On the surface, knowing how to start a jet ski rental business seems rather uncomplicated. After all, you only need to have three basic things: a location close to water, equipment to rent, and knowledge of how to run jet skis. When you start digging deeper into this industry, however, you’ll find out that there are some unique challenges that will be faced in your quest to start this type of business.
If you love spending an afternoon out on the water with jet skis and want to provide that joy to others, then here is what you’re going to need to do.
1. Know what locations are available for water sports use.
Just because there is a body of water near your community doesn’t mean that people can actually use a jet ski on it. Lakes and rivers are not necessarily jet ski locations, even though the waters may be deep enough for the equipment to work. Many interior waterways are also considered to be protected areas where laws prevent the use of any water equipment. Research all laws, including environmental laws, before finalizing any tempting location.
2. You’re going to need to make a capital investment.
Jet skis are not cheap. A new jet ski is going to cost upwards of $10,000 if you’re looking to have a top model to have available for rent. You could save some money by purchasing used equipment at least initially, but used jet skis typically have larger ongoing costs because of the increased need for maintenance. Keep in mind that you’re going to need several jet skis that can run simultaneously in order to start really making some cash.
3. Insurance in the jet ski business is a two-way street.
The first thing you’ll want to look at is covering all of your equipment with a comprehensive insurance policy. If your jet skis aren’t working right, then you’re not making money. It’s also important to remember that accidents are going to happen from time to time when people are using a jet ski. Consider setting up a relationship with an insurance provider who will provide short-term rider policies that are optional so a customer won’t have to pay full damages for a wrecked jet ski.
4. You’ve got to know when to hold them and know when to fold them.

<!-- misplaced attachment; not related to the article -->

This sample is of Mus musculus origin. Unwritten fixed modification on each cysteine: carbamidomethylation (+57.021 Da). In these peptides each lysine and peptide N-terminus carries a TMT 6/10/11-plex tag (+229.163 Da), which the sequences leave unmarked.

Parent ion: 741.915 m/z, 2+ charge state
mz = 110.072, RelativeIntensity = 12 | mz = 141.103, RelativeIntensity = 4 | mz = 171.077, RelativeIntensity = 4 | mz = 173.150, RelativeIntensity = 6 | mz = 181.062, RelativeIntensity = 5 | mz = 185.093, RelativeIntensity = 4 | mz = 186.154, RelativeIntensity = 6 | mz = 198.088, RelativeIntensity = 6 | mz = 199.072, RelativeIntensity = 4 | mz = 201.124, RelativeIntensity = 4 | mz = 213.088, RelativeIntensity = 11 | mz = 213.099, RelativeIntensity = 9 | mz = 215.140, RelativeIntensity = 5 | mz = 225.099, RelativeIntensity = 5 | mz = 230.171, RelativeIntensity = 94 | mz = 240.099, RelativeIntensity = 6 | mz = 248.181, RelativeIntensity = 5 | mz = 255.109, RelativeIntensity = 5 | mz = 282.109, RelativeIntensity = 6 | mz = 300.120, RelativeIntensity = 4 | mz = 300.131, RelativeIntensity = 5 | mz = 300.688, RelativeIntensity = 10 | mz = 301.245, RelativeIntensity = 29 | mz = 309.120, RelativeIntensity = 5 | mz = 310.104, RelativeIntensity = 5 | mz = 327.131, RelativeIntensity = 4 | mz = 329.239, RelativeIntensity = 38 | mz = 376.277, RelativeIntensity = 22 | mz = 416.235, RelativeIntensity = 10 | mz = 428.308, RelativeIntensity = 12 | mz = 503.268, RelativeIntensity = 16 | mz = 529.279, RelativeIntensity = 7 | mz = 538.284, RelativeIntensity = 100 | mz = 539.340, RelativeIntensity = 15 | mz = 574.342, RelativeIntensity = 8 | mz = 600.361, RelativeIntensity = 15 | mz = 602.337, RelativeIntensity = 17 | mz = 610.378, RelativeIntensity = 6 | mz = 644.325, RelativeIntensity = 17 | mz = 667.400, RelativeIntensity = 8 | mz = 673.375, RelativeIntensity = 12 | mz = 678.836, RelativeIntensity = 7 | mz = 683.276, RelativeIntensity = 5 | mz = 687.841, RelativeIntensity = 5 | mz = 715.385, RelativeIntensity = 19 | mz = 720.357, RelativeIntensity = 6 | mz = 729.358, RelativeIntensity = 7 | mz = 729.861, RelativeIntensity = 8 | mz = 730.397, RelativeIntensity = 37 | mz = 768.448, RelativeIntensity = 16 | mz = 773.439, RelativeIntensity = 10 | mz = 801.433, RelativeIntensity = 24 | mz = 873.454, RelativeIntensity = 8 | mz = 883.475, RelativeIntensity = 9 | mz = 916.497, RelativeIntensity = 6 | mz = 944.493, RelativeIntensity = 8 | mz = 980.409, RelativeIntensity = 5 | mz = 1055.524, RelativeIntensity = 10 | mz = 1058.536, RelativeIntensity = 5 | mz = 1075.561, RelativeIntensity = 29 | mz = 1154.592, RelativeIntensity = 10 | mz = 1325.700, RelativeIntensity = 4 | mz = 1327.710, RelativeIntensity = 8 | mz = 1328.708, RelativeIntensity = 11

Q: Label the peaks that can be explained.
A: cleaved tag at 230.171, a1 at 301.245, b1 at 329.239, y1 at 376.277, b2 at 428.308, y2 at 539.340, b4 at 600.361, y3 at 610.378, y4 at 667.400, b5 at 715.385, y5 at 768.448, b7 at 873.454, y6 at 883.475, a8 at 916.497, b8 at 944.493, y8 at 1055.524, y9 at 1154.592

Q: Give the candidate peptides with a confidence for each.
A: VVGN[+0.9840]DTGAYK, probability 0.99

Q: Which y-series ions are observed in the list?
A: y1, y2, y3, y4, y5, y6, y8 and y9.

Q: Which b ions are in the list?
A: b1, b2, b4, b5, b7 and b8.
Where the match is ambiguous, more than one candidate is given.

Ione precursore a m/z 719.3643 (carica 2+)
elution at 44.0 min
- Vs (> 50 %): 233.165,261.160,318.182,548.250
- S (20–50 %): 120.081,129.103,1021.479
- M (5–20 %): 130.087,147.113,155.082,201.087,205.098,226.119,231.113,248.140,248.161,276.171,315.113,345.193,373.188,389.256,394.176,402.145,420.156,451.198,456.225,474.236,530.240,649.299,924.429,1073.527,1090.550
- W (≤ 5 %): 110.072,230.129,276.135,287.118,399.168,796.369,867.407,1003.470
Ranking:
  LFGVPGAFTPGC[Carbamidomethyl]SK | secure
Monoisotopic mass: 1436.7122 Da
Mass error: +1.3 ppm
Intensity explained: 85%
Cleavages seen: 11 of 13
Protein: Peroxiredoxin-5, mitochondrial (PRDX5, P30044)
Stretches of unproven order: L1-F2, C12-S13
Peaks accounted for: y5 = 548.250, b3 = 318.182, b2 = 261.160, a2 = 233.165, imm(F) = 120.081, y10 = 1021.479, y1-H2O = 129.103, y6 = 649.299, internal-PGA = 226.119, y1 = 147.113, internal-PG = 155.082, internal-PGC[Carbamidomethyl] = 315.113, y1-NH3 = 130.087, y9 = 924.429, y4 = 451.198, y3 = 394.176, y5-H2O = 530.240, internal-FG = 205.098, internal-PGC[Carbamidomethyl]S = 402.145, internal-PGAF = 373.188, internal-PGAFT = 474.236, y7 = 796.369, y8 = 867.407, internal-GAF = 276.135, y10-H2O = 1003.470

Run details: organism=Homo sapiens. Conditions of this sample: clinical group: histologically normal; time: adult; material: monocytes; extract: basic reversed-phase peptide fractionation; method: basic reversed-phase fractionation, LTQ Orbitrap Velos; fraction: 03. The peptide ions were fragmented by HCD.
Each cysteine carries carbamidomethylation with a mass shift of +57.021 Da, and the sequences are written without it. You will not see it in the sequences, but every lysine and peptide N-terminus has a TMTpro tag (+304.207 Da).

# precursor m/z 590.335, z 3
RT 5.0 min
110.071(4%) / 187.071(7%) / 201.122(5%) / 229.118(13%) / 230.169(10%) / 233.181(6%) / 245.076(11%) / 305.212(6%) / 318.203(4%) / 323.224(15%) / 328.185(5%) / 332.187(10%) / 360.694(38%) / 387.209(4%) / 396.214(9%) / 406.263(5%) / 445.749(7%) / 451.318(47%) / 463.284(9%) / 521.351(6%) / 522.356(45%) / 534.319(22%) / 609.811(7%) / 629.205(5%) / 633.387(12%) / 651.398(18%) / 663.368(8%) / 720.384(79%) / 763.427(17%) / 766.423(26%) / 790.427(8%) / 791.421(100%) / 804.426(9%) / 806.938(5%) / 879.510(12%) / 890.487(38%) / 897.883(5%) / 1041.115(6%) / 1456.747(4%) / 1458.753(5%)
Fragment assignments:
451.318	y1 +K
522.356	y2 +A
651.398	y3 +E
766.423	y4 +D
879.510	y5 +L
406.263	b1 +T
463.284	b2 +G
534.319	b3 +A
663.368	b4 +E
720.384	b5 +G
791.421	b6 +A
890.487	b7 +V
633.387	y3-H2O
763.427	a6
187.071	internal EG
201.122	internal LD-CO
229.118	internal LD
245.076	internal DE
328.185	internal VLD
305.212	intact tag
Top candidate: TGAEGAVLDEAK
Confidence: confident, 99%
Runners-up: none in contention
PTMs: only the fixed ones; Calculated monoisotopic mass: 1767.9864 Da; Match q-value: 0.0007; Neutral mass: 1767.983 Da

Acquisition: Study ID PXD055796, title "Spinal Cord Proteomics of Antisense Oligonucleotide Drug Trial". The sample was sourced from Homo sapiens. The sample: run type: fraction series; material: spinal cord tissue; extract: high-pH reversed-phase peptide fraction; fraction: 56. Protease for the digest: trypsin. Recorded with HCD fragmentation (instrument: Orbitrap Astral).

Some days are not going to be appropriate for certain types of jet skis. If you rent equipment out to someone when conditions are unsafe for that equipment, then you could be held responsible for their injuries and the damaged jet ski because you’re considered the industry expert, not the customer. That’s why you’ve got to recognize what days are suitable for a jet ski rental and which days the best option would be to close up the shop.
5. Knowledge is the key to success in this business.
In order to get insurance for your jet ski rental business, you are going to need to have some experience in this industry. Some insurance providers aren’t even going to insure your business if you don’t have at least 36 months of industry experience. To get that experience, you may need to consider getting a job at another jet ski rental agency so that you can learn the ins and outs of what it’s like to take care of the equipment and provide a safe water sports experience.
6. Mark the lines.
Part of your responsibility as a jet ski rental owner is to indicate to your customers where they can safely use the equipment. You may need to install markers out on the waterways so that there are visual indicators of where safe use is allowed and where it is not allowed. A jet ski at full power and speed can overturn a boat, plow through a dock, and blast through other physical barriers. If you don’t indicate to customers where these are and how to avoid them, you could be held responsible for damages.
Remember that jet skis are also considered to be a boat, so users are going to need to have access to life jackets if they are going to head out on the water.
7. Know the costs.
You have three primary costs that are often forgotten about when calculating the overall overhead costs of a jet ski rental business.
You’ve got to put your jet skis somewhere when they aren’t being used. Putting them behind a locked gate in a fenced facility could work, but land space near water ways can be expensive. Incorporate this cost into your initial capital expenses.
You can charge a fuel cost during the rental, but fuel prices fluctuate rapidly. One day you might be making money and then next losing it because of the cost of fuel.
Different jet skis have different reputations for durability. The brand of jet skis you purchase could increase or decrease these costs.
8. Be prepared to offer incentives.
Customers who are looking for a jet ski rental are typically going to call all available businesses within the area to get the best rate. That means you must be flexible enough to extend riding times or the overall rates to generate some extra business. Consider offering customers some specific percentage-based discounts for their ride, especially if they’re booking a group party, and you’ll have a better chance at getting a customer.
9. Secure all of your permits right now.
There are a number of permits that are generally required to get a rental business off the ground. Besides the regular business license, you will often need municipal and regional permits to operate. You will likely need a sales tax license. Many communities charge specific taxes on rentals that are above and beyond sales tax and you may need a specific permit to do this.
Knowing how to start a jet ski rental business can be knowledge that leads to incredible revenue opportunities. Use these tips to get your business started today.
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